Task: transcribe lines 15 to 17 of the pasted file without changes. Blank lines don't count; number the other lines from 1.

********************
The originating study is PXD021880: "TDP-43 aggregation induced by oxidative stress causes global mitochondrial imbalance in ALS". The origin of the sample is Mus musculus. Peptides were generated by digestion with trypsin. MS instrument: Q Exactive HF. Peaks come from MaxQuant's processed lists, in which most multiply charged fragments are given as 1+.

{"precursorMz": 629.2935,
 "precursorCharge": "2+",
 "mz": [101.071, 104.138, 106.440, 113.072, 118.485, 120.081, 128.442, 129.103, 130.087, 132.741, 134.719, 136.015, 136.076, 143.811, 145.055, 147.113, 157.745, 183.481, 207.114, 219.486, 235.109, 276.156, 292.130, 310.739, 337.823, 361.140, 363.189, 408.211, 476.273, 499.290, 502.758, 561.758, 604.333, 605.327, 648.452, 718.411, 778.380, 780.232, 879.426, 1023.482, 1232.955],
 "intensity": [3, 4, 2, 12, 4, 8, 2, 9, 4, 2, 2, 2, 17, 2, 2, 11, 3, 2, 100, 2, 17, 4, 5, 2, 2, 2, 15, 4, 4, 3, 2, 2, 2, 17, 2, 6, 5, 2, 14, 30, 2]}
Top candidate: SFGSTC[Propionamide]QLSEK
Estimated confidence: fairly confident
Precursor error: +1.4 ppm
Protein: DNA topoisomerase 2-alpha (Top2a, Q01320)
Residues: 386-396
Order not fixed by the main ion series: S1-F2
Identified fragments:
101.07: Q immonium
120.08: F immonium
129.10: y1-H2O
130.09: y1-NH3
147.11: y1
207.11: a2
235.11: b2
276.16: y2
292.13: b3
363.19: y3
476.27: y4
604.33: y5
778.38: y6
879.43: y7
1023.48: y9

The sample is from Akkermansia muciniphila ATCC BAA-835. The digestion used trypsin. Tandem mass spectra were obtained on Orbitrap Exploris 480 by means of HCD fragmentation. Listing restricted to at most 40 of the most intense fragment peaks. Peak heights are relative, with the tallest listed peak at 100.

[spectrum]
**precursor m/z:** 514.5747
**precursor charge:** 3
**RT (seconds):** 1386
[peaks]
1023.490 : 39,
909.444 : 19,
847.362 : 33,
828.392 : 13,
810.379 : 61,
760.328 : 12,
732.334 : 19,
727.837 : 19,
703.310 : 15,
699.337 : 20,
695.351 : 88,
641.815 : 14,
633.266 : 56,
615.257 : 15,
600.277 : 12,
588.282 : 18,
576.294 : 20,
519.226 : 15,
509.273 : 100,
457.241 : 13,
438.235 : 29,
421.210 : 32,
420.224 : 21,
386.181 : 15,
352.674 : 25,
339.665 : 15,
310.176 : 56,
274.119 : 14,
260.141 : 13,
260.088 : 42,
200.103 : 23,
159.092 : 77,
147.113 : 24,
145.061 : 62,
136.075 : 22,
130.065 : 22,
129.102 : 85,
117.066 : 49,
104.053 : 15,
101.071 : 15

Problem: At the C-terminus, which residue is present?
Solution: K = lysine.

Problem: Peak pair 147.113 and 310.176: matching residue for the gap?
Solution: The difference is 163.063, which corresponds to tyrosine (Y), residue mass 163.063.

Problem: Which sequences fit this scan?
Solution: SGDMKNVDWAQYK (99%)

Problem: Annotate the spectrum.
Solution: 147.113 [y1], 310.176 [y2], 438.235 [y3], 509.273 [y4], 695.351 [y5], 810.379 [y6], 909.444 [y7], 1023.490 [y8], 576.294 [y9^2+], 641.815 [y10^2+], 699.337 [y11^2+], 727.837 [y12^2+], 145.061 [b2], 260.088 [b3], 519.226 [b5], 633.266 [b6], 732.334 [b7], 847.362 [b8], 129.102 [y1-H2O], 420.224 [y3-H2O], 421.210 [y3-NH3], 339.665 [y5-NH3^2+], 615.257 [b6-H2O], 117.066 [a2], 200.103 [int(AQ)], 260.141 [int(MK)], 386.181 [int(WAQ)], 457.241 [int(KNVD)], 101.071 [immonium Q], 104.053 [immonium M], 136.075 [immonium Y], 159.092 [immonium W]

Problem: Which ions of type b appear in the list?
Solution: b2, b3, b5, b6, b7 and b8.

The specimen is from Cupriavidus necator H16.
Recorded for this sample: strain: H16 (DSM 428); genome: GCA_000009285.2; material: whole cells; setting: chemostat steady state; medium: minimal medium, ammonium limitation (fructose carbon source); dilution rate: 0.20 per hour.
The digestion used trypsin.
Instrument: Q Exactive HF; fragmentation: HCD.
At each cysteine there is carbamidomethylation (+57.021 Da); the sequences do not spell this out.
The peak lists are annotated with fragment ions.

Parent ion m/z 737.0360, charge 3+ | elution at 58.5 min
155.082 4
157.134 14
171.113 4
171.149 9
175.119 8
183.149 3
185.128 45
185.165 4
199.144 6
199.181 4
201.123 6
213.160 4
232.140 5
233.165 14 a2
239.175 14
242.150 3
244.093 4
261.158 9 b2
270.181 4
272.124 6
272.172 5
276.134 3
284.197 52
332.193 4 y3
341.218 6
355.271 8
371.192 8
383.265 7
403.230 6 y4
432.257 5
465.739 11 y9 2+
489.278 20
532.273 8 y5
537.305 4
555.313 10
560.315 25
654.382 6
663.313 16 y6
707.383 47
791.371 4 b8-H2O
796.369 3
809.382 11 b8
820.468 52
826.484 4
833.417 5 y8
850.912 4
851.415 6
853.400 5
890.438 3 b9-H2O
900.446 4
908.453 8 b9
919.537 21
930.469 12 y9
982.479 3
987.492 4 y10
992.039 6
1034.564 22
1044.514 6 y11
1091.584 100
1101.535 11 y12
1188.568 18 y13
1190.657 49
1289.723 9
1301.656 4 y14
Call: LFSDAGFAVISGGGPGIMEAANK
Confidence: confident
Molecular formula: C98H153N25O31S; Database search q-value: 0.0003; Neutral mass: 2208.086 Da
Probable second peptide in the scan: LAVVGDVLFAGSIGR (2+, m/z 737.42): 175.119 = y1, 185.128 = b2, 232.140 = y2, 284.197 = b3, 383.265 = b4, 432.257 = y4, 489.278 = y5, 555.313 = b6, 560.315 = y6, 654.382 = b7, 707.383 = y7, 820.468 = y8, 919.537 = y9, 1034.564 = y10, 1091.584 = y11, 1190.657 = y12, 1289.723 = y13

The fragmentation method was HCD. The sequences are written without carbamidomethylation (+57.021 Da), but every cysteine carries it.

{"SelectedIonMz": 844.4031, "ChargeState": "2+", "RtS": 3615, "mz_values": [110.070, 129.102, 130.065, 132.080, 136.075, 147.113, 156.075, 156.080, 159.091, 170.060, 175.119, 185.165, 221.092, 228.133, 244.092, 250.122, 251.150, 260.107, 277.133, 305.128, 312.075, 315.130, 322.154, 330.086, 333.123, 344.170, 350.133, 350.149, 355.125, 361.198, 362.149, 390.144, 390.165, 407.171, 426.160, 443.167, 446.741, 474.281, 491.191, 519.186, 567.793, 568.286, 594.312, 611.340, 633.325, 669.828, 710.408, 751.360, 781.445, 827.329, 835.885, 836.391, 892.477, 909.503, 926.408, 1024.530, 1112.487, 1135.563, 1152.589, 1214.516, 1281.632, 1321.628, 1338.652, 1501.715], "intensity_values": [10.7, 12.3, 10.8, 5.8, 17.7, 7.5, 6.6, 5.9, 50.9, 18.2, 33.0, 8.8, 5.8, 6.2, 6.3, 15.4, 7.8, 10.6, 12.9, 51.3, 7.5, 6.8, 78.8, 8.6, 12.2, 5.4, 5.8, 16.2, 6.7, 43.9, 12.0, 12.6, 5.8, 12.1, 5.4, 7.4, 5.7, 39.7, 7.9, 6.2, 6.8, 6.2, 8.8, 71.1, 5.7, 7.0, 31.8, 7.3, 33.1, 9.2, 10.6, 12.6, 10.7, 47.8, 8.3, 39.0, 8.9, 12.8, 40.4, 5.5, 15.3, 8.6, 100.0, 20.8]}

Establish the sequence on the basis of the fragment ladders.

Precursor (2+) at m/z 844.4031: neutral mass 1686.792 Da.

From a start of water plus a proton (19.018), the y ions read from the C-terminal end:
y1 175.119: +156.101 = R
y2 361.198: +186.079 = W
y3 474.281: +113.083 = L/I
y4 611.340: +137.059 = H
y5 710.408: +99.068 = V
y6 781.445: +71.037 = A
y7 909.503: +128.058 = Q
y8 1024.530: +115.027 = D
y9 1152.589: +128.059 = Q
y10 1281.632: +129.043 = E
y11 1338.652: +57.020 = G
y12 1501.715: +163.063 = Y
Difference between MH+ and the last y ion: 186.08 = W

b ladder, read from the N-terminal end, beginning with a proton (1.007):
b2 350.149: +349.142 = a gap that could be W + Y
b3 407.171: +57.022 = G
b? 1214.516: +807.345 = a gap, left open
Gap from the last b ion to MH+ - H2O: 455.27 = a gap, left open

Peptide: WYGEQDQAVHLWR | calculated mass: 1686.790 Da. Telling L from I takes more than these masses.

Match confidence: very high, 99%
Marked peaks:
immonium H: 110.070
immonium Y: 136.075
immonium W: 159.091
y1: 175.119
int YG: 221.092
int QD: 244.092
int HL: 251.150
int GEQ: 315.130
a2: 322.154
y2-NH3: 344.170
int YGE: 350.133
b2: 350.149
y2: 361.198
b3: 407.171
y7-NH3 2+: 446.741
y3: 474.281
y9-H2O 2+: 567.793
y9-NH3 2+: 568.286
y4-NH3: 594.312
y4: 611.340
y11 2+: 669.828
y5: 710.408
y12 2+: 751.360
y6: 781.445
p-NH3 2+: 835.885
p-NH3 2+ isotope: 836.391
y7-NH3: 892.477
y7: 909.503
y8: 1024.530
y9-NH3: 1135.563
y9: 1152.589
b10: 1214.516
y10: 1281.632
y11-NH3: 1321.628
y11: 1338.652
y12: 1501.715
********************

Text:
129.10: y1-H2O
130.09: y1-NH3
147.11: y1